July 14, 2010
History of Wuchereria Bancrofti - Discovery of the Adult Worm Pt. 1

Author: David Grove

After Cobbold received a specimen of blood from Joseph Bancroft in Australia, he wrote to Bancroft suggesting that he look for the adult worms which Cobbold felt must be present in the human body. Cobbold was strengthened in this belief when he saw an empty egg shell which he interpreted as being the remnant of the egg from which the filarial larva had come (it is impossible in retrospect to say what in fact this was). Bancroft took up Cobbold’s suggestion and on 21 December 1876 found an adult worm. Subsequently, he found four more specimens and wrote to Cobbold on 20 April 1877 of his discovery:

I have laboured very hard to find the parental form of the parasite, and am glad to tell you that I have now obtained five specimens of the worm. The worm is about the thickness of a human hair, and is from three to four inches long. By two loops from the centre of its body it emits the filariae described by Carter in immense numbers. My first specimen I got on December 21st 1876 in a lymphatic abscess of the arm. Four others I obtained alive from a hydrocele. (2)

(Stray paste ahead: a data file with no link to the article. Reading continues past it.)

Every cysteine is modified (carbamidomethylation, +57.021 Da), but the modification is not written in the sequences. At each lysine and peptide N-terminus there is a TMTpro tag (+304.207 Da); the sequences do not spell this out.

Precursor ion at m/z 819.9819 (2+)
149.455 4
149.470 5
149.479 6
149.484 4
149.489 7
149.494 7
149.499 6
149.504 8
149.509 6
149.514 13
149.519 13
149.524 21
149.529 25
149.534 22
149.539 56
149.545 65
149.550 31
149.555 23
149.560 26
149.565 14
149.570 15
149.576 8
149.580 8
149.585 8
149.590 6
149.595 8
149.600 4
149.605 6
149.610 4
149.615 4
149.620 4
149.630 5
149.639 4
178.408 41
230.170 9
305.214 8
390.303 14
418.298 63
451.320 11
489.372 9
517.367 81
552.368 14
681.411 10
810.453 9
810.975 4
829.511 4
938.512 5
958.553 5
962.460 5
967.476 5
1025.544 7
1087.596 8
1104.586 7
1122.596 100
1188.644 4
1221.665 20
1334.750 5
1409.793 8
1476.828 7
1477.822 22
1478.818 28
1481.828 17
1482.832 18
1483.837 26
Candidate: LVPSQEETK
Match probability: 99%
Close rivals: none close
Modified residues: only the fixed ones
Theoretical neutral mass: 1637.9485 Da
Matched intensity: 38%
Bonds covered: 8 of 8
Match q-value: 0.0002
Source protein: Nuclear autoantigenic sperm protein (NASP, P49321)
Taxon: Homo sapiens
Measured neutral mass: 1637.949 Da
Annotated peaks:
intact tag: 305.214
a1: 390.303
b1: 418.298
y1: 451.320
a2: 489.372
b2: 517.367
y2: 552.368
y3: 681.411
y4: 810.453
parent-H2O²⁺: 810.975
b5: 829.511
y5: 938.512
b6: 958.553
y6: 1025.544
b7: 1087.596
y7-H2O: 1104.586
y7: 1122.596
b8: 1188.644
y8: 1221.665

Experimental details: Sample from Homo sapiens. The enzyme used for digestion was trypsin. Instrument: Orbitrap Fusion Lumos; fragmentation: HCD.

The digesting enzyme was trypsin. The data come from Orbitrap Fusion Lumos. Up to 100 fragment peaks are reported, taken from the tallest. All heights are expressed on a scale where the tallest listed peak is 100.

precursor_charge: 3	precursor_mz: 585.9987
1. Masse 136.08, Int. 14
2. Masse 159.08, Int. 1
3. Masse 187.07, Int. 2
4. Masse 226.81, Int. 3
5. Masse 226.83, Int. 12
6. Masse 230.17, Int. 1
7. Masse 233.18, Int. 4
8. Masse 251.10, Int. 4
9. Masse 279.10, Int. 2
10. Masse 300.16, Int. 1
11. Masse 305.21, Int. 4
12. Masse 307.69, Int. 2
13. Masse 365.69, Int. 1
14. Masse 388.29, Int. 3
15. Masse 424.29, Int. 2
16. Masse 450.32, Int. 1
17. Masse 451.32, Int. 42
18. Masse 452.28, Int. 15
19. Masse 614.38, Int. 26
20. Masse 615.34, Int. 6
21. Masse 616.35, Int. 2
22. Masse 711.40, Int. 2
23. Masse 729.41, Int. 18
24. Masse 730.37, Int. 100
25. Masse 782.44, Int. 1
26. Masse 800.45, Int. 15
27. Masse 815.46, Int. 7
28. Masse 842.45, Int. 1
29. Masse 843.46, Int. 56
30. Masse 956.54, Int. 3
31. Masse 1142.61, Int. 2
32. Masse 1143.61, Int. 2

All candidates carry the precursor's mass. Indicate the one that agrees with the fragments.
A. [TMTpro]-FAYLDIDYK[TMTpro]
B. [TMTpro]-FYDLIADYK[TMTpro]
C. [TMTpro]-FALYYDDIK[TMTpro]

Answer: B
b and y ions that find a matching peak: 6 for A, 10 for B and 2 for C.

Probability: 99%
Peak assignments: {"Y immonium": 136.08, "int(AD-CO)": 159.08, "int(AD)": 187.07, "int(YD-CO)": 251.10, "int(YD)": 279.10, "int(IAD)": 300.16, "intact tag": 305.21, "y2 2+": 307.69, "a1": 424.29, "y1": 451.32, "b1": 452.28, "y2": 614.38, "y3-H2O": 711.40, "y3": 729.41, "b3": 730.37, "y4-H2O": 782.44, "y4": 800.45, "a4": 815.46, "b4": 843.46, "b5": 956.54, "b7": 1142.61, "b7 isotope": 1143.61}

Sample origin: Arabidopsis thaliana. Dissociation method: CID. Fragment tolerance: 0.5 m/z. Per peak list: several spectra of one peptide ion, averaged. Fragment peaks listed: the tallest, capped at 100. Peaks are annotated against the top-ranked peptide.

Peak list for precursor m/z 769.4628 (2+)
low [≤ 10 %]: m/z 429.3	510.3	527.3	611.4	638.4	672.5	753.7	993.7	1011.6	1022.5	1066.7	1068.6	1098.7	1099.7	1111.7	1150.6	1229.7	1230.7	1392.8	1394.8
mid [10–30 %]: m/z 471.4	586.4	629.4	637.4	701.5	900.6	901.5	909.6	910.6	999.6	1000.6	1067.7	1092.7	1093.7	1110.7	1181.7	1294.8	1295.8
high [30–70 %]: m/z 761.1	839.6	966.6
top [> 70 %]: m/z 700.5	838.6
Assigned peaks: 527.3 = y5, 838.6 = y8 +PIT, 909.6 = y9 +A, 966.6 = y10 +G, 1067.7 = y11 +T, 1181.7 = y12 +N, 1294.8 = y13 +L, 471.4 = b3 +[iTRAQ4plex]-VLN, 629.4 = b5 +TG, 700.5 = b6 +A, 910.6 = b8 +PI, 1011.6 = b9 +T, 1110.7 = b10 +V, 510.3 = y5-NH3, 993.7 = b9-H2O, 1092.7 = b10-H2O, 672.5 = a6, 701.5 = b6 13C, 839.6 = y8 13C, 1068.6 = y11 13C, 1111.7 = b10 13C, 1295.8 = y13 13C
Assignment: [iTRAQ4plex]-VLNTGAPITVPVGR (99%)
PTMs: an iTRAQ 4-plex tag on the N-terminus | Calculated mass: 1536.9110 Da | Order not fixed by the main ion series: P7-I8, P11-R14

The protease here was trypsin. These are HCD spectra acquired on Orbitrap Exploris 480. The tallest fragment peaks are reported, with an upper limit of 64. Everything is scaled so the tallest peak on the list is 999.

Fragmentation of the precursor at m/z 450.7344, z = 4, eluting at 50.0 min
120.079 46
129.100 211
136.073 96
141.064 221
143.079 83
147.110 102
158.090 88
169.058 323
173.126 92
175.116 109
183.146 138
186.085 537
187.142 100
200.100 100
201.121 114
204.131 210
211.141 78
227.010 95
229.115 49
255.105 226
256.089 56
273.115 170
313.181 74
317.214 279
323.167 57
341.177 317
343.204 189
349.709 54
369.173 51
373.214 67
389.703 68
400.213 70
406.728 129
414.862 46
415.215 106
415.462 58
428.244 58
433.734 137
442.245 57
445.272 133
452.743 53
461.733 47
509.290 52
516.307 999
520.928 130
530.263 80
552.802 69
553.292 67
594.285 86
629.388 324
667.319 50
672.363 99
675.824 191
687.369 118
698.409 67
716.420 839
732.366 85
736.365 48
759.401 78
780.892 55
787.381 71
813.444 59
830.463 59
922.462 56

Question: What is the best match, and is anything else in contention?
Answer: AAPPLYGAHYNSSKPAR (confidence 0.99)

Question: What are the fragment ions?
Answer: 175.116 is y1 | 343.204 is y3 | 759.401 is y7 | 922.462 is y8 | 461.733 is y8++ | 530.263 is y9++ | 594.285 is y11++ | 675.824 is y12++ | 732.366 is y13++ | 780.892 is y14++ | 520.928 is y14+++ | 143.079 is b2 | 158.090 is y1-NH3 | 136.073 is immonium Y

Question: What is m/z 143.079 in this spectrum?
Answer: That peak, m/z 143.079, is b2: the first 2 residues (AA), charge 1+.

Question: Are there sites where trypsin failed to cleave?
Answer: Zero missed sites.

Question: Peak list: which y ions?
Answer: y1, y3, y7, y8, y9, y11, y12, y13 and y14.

Cobbold sent Bancroft’s letter together with some explanatory notes to The Lancet wherein it was published on 14 July 1877. In his letter, Cobbold named the worm Filaria Bancrofti in honour of Bancroft: “Such Sir, is Dr Bancroft’s account of his ‘finds’, and from the brief description furnished I propose to call the adult nematode Filaria Bancrofti.” (5) Bancroft later described the circumstances surrounding his discovery in somewhat more detail:

I opened an abscess in the arm of a youth employed as a butcher…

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